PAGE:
March 14, 2005

Congratulations, Your Merger Agreement Just

Check out this controversial tidbit from a recent Broc’s Blog (in , which is still timely if not scary.

Is the SEC trying to tell us to start filing our (otherwise confidential) acquisition agreement disclosure schedules to keep reps from being misleading? Should we start adding disclaimers to the content of exhibits (or items incorporated by reference) to SEC filings? At the very least, Titan’s otherwise well-intentioned and time-honored efforts to be complete turned into a man-bites-dog nightmare. Check out Titan’s Section 21 Report and various law firm memoranda at www.’s practice area “Disclosure.”


Implications of SEC’s Action Against Titan on Mergers

On Wednesday [March 1], the SEC announced a settled enforcement action against Titan Corporation alleging Foreign Corrupt Practices Act violations for funneling approximately $2 million towards the election campaign of Benin’s then-incumbent President. The amount of this settlement – $15.5 million in disgorgement and prejudgment interest and a $13 million penalty – is the highest ever paid for FCPA violations.

However, the most significant aspect of this proceeding is a Section 21(a) Report of Investigation that asserts that representations in an agreement filed as an exhibit can be actionable by the SEC if they are materially false. This assertion relates to a FCPA representation made by Titan in a Merger Agreement with Lockheed Martin (my alma mater!), which was also publicly disclosed in Titan’s proxy statement (since the Merger Agreement was in the proxy statement). It is noteworthy that the Report does not allege a violation by Titan of Sections 10(b) or 14(a) – or Rules 10b-5 and 14a-9 – and that the SEC has not charged Titan with such violations.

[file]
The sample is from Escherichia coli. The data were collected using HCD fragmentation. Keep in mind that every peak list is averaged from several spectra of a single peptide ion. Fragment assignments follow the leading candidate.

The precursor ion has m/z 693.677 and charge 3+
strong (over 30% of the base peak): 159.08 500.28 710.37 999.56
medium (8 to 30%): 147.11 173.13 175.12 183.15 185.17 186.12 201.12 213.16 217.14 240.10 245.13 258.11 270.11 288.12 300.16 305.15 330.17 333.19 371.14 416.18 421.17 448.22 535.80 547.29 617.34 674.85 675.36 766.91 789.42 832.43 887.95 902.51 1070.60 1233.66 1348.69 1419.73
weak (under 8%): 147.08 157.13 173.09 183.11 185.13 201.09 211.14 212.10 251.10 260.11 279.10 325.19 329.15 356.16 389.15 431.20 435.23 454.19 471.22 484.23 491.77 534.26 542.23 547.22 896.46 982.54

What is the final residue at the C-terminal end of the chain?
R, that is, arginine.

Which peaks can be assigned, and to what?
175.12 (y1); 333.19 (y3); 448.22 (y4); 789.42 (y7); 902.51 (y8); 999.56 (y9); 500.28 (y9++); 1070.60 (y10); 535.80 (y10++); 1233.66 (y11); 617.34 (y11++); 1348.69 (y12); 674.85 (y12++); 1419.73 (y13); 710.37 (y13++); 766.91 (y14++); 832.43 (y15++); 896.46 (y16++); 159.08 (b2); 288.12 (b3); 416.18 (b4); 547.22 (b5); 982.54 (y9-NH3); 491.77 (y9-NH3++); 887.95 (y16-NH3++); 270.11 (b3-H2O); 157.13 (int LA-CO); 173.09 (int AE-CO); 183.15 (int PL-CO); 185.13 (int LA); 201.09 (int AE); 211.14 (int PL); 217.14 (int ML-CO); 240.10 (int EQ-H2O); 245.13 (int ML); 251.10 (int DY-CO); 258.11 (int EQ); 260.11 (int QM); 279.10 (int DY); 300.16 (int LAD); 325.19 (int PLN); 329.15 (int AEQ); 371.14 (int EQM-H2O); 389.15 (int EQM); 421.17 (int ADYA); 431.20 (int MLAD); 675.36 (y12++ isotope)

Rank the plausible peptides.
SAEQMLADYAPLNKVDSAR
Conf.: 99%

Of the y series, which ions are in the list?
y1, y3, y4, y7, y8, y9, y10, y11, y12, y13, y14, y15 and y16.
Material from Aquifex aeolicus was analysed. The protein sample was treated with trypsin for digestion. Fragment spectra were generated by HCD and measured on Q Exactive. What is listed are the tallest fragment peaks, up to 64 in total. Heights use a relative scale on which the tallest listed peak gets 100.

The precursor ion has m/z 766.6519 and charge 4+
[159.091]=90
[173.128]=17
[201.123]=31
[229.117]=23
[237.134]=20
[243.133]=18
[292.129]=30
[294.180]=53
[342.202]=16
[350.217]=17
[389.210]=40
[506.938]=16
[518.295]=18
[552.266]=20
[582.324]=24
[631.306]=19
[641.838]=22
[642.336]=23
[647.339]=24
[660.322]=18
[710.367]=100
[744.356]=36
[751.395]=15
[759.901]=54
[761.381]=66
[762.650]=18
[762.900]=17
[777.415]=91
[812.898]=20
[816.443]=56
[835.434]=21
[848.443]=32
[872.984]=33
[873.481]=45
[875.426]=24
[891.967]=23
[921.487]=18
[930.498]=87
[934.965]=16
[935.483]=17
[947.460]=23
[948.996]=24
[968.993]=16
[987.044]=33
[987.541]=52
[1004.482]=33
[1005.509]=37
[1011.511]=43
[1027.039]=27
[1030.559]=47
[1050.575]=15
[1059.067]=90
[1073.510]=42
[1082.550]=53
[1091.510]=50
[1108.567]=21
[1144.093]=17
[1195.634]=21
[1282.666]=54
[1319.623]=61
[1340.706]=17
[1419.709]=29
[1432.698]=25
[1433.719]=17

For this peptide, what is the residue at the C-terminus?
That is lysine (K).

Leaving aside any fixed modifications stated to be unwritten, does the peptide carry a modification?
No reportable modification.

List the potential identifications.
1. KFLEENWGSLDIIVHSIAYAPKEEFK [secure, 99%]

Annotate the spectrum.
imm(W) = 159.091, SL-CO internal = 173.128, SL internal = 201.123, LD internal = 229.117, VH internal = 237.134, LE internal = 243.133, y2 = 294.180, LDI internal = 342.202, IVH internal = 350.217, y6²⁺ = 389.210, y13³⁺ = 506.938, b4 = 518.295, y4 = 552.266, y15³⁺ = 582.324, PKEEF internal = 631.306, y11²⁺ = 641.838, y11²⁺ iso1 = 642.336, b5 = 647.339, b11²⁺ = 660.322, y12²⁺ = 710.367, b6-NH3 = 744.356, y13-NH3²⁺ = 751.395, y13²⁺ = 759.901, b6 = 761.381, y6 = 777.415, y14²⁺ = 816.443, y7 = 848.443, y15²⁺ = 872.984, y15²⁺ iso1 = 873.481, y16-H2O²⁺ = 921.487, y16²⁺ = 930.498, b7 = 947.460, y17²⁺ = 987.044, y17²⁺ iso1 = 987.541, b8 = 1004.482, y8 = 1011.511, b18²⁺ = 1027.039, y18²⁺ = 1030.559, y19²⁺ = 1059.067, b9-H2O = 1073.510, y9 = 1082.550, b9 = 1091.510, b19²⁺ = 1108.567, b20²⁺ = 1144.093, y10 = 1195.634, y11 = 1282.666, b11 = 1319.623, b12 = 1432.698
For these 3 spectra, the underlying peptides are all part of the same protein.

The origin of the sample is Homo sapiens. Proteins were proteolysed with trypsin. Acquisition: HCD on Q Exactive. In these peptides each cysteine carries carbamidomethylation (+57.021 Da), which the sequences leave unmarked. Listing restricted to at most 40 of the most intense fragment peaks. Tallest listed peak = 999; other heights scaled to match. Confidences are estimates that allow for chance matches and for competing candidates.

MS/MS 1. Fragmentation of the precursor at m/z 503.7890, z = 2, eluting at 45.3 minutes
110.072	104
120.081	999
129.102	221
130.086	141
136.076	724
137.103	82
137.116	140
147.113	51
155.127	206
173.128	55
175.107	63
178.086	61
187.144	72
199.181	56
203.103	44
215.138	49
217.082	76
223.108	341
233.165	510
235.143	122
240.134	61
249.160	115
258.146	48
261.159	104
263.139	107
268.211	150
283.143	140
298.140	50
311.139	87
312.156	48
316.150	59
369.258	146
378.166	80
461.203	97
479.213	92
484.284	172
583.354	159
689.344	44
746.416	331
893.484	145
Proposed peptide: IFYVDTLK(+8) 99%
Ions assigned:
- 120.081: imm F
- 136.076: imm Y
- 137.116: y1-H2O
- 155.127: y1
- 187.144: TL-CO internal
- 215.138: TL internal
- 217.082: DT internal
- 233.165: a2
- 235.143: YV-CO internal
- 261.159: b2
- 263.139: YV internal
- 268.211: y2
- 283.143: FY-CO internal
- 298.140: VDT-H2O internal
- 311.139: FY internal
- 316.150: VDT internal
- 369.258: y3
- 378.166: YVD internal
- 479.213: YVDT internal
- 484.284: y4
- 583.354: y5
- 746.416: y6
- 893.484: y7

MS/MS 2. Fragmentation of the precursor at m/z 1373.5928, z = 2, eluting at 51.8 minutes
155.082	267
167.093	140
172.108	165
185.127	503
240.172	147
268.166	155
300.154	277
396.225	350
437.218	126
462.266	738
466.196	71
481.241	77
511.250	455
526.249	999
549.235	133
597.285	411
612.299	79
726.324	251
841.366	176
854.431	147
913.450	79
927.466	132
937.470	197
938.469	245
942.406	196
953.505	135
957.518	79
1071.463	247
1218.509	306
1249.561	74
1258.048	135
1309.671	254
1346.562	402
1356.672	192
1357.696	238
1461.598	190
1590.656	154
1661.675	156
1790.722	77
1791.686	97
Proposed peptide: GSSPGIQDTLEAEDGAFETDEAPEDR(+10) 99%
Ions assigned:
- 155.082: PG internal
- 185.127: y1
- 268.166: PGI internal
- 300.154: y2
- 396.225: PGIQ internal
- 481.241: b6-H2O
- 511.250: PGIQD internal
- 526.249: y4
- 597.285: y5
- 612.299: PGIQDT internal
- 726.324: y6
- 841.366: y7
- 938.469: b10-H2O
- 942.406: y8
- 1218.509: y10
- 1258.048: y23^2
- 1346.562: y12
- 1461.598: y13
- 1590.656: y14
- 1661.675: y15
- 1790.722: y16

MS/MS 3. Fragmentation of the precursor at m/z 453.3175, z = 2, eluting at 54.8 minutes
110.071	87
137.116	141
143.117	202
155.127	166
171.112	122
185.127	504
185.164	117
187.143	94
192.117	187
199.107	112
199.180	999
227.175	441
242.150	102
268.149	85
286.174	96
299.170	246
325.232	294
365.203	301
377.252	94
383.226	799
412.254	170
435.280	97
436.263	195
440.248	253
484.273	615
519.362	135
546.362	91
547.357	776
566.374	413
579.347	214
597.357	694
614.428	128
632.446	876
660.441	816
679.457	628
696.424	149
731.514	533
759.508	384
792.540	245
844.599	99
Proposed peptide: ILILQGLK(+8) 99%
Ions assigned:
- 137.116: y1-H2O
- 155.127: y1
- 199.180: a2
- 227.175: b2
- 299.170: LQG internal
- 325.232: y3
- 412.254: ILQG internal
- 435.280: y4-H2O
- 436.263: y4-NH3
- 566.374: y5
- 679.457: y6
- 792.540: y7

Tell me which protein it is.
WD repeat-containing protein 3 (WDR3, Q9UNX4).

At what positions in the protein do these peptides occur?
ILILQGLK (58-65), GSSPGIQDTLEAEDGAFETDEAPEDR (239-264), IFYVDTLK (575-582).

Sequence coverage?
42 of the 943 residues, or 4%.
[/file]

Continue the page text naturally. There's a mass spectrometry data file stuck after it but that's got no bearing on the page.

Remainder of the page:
The Report recognizes that Titan shareholders were not beneficiaries of the FCPA Representation in the Merger Agreement, but states that the inclusion of the Representation in a disclosure document filed with the SEC, “whether by incorporation by reference or other inclusion, constitutes a disclosure to investors.” The Report goes on to say that disclosures regarding material contractual terms such as representations may be actionable by the Commission. The Commission will consider bringing an enforcement action if it determines that “the subject matter of representations or other contractual provisions is materially misleading to shareholders because material facts necessary to make that disclosure not misleading are omitted.”